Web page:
“For twenty years, from 1951-1971, an average of at least one new Verne film was released annually. The peak year was 1961, when four Hollywood Verne movies were released, as well as several imports, along with television broadcasts” (227).
Taves’ study is limited solely to filmic adaptations of Verne’s works, but the popularity of Verne adaptations gave rise to other celluloid period SF films, such as George Pal’s version of Wells’ The Time Machine (1960) and First Men in the Moon (1964), and Kevin O’Connor’s Edgar Rice Burrough’s adaptations: The Land that Time Forgot (1975), At the Earth’s Core (1976), and The People That Time Forgot (1977). In addition to adaptation, many original films capitalizing on the popularity of the fantastic Victorian or Edwardian setting were made: The Great Race (1965), Those Magnificent Men in their Flying Machines (1965), The Lost Continent (1968), Chitty Chitty Bang Bang (1968), Captain Nemo and the Underwater City (1969), and Warlords of Atlantis (1978).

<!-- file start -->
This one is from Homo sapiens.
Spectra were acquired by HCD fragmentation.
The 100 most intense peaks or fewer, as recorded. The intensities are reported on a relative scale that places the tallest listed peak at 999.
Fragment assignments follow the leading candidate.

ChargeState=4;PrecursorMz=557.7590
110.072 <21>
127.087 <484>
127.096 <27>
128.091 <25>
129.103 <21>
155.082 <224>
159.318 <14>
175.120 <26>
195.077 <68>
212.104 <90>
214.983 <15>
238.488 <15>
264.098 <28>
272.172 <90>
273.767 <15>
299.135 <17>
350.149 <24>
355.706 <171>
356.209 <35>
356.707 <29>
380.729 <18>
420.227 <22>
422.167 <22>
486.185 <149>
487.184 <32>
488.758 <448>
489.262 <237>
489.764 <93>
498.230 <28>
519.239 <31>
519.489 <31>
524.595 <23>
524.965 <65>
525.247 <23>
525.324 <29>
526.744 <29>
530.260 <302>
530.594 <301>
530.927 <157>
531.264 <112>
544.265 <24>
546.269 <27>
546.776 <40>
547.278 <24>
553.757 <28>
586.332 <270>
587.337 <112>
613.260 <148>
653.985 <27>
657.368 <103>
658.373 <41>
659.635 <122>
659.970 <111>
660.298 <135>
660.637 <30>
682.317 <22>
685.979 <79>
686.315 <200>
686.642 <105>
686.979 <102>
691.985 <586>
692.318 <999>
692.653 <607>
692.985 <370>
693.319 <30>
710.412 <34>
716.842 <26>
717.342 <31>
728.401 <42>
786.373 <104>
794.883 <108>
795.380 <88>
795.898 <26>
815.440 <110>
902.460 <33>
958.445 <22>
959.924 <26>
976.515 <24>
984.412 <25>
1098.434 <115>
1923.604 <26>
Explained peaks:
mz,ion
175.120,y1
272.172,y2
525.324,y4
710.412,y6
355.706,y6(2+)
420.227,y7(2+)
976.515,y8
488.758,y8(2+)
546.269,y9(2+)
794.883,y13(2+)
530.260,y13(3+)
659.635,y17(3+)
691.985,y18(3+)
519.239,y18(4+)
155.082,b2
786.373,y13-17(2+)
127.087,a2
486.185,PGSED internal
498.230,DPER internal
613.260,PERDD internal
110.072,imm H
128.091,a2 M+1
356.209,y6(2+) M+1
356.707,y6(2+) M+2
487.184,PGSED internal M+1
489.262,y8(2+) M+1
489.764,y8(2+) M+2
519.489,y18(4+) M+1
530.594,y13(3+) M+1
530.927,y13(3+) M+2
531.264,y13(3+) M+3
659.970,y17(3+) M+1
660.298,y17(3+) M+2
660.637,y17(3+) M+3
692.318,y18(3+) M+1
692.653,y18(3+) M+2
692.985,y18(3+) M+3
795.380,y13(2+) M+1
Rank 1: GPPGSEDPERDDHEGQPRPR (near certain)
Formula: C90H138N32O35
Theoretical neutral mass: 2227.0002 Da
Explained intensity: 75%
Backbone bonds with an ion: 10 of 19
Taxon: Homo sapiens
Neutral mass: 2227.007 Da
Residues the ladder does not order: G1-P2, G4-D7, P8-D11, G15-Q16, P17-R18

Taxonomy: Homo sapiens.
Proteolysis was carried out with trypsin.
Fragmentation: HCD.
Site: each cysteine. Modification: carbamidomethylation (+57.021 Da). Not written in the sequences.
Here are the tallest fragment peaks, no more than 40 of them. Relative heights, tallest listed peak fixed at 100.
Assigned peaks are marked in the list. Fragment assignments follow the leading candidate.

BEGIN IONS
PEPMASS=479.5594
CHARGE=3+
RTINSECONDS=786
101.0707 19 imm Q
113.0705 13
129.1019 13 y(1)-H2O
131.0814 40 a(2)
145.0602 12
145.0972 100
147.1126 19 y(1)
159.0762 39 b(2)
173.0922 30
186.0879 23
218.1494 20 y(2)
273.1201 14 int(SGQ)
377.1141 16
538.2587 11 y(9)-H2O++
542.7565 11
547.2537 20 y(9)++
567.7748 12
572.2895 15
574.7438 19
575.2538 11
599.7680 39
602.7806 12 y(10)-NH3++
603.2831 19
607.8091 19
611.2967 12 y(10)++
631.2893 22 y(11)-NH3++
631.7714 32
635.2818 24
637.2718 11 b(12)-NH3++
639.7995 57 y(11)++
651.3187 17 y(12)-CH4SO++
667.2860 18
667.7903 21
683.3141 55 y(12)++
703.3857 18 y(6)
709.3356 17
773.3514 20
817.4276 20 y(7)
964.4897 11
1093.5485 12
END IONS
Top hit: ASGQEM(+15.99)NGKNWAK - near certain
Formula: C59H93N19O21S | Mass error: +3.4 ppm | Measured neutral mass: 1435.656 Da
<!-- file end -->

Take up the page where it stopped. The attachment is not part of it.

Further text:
The impact of these films are often overlooked in brief histories of steampunk: Jeff and Ann Vandermeer leap from the “proto-steampunk” of the Victorian and Edwardian age to the 1970s and the emergence of “a true Godfather of modern steampunk,” Michael Moorcock (2010: 9). Gevers likewise jumps from “the period literature that steampunk references” to Moorcock (9). Cory Gross is one of the few writers who pays it adequate attention in his article “A History of Misapplied Technology: A History and Development of the Steampunk Genre.”